This case is again before this Court following remand to, and rulings by, the superior court pursuant to our opinion in Isenhour v. Universal Underwriters Ins. Co., 341 N.C. 597, 461 S.E.2d 317 (1995) (Isenhour I). We conclude that the superior court did not abuse its discretion in denying defendants’ motion to amend their answer and did not err in entering partial summary judgment for plaintiff Dallas Isenhour.
On 29 April 1989, plaintiff Dallas Isenhour was seriously injured when the vehicle he was operating was involved in a collision with a vehicle driven by Willie Kate Clark. The vehicle Mr. Isenhour was operating was owned by his employer, Far East Motors, Inc. (Far East Motors), and was a covered automobile under a multiple-coverage fleet insurance policy purchased by Far East Motors and issued by defendants, Universal Underwriters Insurance Company and Universal Underwriters Group (Universal). On 12 March 1990, Dallas and Sandra Isenhour instituted an action against Willie Kate Clark for damages for personal injuries sustained in the accident. At the time of the accident, both Clark and the Isenhours were insured by Nationwide Mutual Insurance Company (Nationwide) under nonfleet personal automobile insurance policies. On 11 July 1991, Nationwide paid to the Isenhours $50,000, the per-person liability limit under the Clark policy. Additionally, the Isenhours settled for $25,000 under the underinsured motorist (UIM) portion of their Nationwide policy.
On 10 March 1992, the trial court entered judgment in the underlying action against Ms. Clark in the amount of $750,000 for Mr. Isenhour and $150,000 for Mrs. Isenhour. On 8 June 1992, plaintiffs filed this suit against Universal in an attempt to collect their judgment pursuant to the UIM provisions of the fleet policy issued to Mr. Isenhour’s employer, Far East Motors. Universal filed its answer on 23 July 1992, denying liability. Universal moved for summary judgment, and on 10 November 1992, the trial court granted summary *154judgment in favor of Universal and dismissed the Isenhours’ claims. The Court of Appeals affirmed. Isenhour v. Universal Underwriters Ins. Co., 113 N.C. App. 152, 437 S.E.2d 702 (1993). On discretionary review, we reversed the decision of the Court of Appeals and remanded the case for further proceedings consistent with our opinion. Isenhour I, 341 N.C. 597, 461 S.E.2d 317.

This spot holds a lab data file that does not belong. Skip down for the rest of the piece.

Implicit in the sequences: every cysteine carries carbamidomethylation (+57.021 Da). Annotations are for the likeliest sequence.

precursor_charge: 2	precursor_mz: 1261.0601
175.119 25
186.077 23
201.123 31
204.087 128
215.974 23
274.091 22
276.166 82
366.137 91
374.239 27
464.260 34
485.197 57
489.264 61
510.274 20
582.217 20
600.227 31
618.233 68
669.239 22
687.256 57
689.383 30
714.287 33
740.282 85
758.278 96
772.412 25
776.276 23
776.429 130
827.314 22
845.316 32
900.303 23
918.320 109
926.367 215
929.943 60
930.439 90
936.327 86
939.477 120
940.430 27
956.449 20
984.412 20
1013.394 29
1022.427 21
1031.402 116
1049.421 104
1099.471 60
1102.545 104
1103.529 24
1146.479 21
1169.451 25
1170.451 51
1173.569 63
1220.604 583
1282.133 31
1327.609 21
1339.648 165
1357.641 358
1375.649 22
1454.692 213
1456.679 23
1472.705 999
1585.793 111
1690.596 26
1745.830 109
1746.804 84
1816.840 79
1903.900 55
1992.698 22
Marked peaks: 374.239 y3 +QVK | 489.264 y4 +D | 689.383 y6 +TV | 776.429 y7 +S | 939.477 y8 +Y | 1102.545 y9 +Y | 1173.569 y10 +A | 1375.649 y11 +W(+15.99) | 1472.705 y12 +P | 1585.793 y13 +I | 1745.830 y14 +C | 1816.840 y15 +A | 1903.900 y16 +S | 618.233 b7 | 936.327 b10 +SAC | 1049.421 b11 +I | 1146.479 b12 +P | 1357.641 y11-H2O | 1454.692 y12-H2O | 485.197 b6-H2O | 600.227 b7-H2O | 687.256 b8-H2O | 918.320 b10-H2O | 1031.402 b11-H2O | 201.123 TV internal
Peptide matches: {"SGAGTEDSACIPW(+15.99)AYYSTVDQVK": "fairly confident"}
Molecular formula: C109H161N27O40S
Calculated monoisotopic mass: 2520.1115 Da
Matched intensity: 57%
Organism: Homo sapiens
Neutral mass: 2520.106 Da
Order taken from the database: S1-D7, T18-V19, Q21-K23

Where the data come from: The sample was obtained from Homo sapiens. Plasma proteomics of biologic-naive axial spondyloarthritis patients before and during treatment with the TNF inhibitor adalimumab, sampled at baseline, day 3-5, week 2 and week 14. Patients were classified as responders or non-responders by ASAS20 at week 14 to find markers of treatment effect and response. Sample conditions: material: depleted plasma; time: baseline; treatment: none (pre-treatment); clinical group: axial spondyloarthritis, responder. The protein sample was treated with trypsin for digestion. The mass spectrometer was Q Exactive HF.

On 21 November 1995, Universal filed a motion for an order dismissing the claim of plaintiff Sandra Isenhour in conformity with the decision of this Court in Isenhour I. Judge Forrest A. Ferrell allowed this motion in a judgment signed 2 February 1996, and this matter is not before us on this appeal.
Also on 21 November 1995, Universal filed a motion pursuant to N.C.G.S. § 1A-1, Rule 15(a) to amend its answer to interpose two new defenses: (1) that a selection/rejection of UIM coverage limits Universal’s liability to $60,000 per person, and (2) that plaintiff Dallas Isenhour executed a release of the tort-feasor that bars recovery against Universal. On 12 December 1995, plaintiffs filed a motion in the cause seeking a judgment against Universal relying, inter alia, on the decision of this Court in Isenhour I.
On 2 February 1996, Judge Ferrell entered an order denying Universal’s motion to amend its answer and entered partial judgment in favor of plaintiff Dallas Isenhour for $700,000 plus interest and costs. Universal appealed from these rulings. On 12 June 1996, this Court allowed plaintiffs’ and Universal’s petitions for discretionary review prior to determination by the Court of Appeals.
 The first issue on this appeal is whether the trial court erred in denying Universal’s motion for leave to amend its answer to interpose two new defenses. Universal moved to amend its answer pursuant to Rule 15(a) of the North Carolina Rules of Civil Procedure.
In situations where a party has no right to amend because of the time limitations in Rule 15(a), an amendment may nevertheless be made by leave of court or by written consent of the adverse party. N.C.G.S. § 1A-1, Rule 15(a) (1990). “A motion to amend is addressed to the [sound] discretion of the trial court. Its decision will not be disturbed on appeal absent a showing of abuse of discretion.” Henry v. Deen, 310 N.C. 75, 82, 310 S.E.2d 326, 331 (1984). However, leave to amend “shall be freely given when justice so requires.” N.C.G.S. § 1A-1, Rule 15(a). “Although the spirit of the North Carolina Rules of Civil Procedure is to permit parties to proceed on the merits without *155the strict and technical pleadings rules of the past, the rules still provide some protection for parties who may be prejudiced by liberal amendment.” Henry, 310 N.C. at 82, 310 S.E.2d at 331. “Among proper reasons for denying a motion to amend are undue delay by the moving party and unfair prejudice to the nonmoving party.” News & Observer Publishing Co. v. Poole, 330 N.C. 465, 485, 412 S.E.2d 7, 19 (1992).